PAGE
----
Matthew Perry’s death linked to Ketamine: What you need to know about the drug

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NEW DELHI: Former “Friends” actor Matthew Perry‘s death has been attributed to an accidental overdose of ketamine, according to the Los Angeles County Medical examiner’s office released on Friday.
In an official report they said, Matthew Perry’s cause of death is determined to be from the “acute effects of ketamine.”
The report also stated that, “Contributory factors in his death include drowning, coronary artery disease and buprenorphine effects.The manner of death is an accident.”
Perry was found unresponsive in a hot tub at his Los Angeles residence, on October 28, he was 54 years old.
What is Ketamine?
According to the Drug Enforcement Administration in the United States, Ketamine is an illegal recreational drug known for its numbing and hallucinogenic properties.
Medical Use of Ketamine
Although primarily used as an anaesthetic by medical professionals, ketamine has also been under exploration for mental health treatments like depression and PTSD.
Ketamine’s impact on the body
Ketamine induces hallucinations, distorts sight and sound perceptions, leading to a sense of disconnection and loss of control. Potential side effects include agitation, depression, cognitive issues, unconsciousness, and memory loss.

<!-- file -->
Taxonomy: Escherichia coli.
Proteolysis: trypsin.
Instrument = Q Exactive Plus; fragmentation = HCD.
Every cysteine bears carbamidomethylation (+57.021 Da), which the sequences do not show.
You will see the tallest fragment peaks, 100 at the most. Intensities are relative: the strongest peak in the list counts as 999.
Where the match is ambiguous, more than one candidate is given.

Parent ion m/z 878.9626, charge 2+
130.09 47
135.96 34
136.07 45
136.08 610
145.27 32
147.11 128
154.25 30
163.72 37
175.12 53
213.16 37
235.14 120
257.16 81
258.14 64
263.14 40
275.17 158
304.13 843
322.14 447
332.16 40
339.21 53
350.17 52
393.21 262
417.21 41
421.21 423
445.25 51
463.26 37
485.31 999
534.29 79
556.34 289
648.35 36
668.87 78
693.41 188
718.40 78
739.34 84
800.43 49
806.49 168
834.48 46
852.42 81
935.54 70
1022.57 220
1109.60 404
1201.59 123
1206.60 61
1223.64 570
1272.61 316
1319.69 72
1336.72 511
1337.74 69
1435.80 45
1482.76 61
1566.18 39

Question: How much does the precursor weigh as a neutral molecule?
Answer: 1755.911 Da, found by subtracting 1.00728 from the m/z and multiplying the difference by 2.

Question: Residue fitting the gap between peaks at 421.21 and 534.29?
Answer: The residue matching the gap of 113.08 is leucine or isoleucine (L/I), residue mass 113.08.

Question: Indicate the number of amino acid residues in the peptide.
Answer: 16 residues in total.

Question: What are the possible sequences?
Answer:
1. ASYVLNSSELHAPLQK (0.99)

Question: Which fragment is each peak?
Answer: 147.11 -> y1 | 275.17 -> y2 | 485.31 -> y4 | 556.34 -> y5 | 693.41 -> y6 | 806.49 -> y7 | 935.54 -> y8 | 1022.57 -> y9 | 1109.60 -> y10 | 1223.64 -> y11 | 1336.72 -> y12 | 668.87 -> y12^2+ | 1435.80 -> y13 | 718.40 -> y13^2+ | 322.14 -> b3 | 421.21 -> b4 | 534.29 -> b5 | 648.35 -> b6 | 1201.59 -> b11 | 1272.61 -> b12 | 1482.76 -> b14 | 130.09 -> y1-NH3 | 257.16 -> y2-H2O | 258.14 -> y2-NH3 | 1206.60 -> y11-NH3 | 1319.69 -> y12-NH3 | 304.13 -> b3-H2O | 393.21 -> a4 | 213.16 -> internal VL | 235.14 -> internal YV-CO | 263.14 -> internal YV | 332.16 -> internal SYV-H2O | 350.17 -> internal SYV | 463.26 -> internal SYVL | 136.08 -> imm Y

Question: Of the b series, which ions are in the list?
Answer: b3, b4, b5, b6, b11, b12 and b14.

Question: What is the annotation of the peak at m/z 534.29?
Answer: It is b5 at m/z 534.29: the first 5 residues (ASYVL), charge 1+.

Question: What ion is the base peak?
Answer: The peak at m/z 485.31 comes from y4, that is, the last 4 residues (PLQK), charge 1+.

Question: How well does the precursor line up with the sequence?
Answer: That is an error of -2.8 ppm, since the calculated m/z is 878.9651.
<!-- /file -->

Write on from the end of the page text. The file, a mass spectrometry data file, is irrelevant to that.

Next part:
While specifics about how and when Perry consumed the fatal dose weren’t detailed in the report, trace amounts of ketamine were found in his stomach. Additionally, prescription medications and loose pills were discovered at his residence.
Perry had been undergoing ketamine-related medical treatment, with his latest infusion occurring more than a week before his passing, suggesting the drug wouldn’t have been active in his system at the time.
“At the high levels of ketamine found in his postmortem blood specimens, the main lethal effects would be from both cardiovascular overstimulation and respiratory depression,” the report said.
The medical report found ketamine levels in Perry’s blood comparable to those used in surgeries, leading to heart stimulation and breathing complications. This likely resulted in unconsciousness, with drowning considered a contributing factor.
Perry’s use of buprenorphine for pain management and pre-existing coronary artery disease heightened his susceptibility to ketamine’s effects.
The report ruled out the presence of alcohol or other drugs like cocaine, heroin, or fentanyl in Perry’s body.
(With input from agencies)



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